In 2008, China was the largest producer of solar photovoltaic (PV) panels worldwide and transported approximately one third of all shipments of PV (Zhang, He, 2013). However before this period its own domestic market for PV power was small.
Yet, from 2008 onwards, this market has been rapidly growing: partly due to the financial crisis and hence loss of foreign trade and partly to the generally high cost of PV in China falling dramatically in 2009. China’s necessity for this renewable market is also growing because of its trade ruptures with the US and EU and its year by year demand increase for electricity.
As a whole, China’s solar resources are rich, with more than two-thirds of the country receiving over 2000 hours of sunshine a year (Zhao, Zhang, Hubbard, Yao, 2013). Unfortunately, as the map in fig.1 shows, these areas are mainly in the west and north, away from the heavily industrious regions of the southeast where energy demand is highest. To counteract this, the State Grid Corporation of China (SGCC) has interconnected not only many western large-scale power plants to the grid but also many smaller, scattered power plants which could not individually present at maximum efficiency, for free. They also stated that they were optimising the Qinghai large-scale plants by building new lines to connect them to grids and expanding the transformer project (SGCC, 2013).
Zhang and He (2013) show that off-grid installation in rural, remote areas used to hold the highest proportion of PV installations in China but from 2011, on-grid PV installations have held a larger share. They show that to keep interest in renewable PV high, China has implemented many new policies to subsidise PV usage and promulgate it. The “Golden Sun Demonstration Projects” policy has provided financial support in the numbers of 50% subsidising of on-grid bidding price and 70% for off-grid. Another scheme, the “Solar Roofs Plan” has greatly accelerated the application of PV in urban areas by providing 50% subsidising of the bidding price for essential PV equipment such as grid PV converters and lead acid storage batteries. Additionally China has also implemented an FIT (feed-in-tariff) scheme which is another subsidiary project.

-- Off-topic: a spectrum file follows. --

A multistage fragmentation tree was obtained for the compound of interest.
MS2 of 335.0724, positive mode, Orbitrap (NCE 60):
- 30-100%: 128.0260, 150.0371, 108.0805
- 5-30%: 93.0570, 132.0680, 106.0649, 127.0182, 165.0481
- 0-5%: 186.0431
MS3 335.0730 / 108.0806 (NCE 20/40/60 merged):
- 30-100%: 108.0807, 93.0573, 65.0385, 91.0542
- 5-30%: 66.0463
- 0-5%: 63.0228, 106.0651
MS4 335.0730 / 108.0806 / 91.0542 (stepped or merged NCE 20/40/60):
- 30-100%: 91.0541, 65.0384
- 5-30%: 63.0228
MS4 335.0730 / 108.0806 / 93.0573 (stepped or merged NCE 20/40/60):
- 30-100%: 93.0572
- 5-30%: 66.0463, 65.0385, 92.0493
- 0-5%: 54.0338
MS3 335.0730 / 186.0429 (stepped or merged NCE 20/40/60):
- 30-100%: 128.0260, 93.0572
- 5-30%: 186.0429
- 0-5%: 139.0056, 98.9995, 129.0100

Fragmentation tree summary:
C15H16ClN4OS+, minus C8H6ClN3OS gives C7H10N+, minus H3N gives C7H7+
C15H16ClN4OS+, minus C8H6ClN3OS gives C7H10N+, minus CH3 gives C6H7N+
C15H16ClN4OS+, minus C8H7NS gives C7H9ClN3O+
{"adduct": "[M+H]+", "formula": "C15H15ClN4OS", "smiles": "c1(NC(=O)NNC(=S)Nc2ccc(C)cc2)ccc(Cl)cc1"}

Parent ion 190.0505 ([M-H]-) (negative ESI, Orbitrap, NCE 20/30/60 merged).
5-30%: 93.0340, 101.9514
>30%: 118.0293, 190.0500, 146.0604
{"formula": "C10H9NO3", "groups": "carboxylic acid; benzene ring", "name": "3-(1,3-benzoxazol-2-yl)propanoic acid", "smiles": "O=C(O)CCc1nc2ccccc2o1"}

To conclude, China’s PV market is growing at a fast rate and the new programmes for financial support show the government’s backing for solar PV adoption. However, when considering the global picture, Zhao et al (2013) state that China’s PV industry is behind in areas such as cell/component efficiency, production equipment technology and testing technology.
Zhang, S., He, Y. (2013) Analysis on the development and policy of solar PV in China. Renewable and Sustainable Energy Reviews. [Online]. 21 (05). pp. 393-401. [date accessed: 14/02/13]. Available from: http://www.sciencedirect.com/science/article/pii/S1364032113000269
Zhao, Z., Zhang, S., Hubbard, B., Yao, X. (2013) The emergence of the solar photovoltaic power industry in China. Renewable and Sustainable Energy Reviews. [Online]. 21 (05). pp.229-236. [date accessed: 15/02/13]. Available from: http://www.sciencedirect.com/science/article/pii/S1364032113000221
STATE GRID CORPORATION OF CHINA. (2013) SGCC has the World’s Fastest Growth in PV Power with Its Support for New Energy Integration. [Online] Available from: http://www.sgcc.com.cn/ywlm/mediacenter/headline/09/296564.shtml. [date accessed: 15/02/14].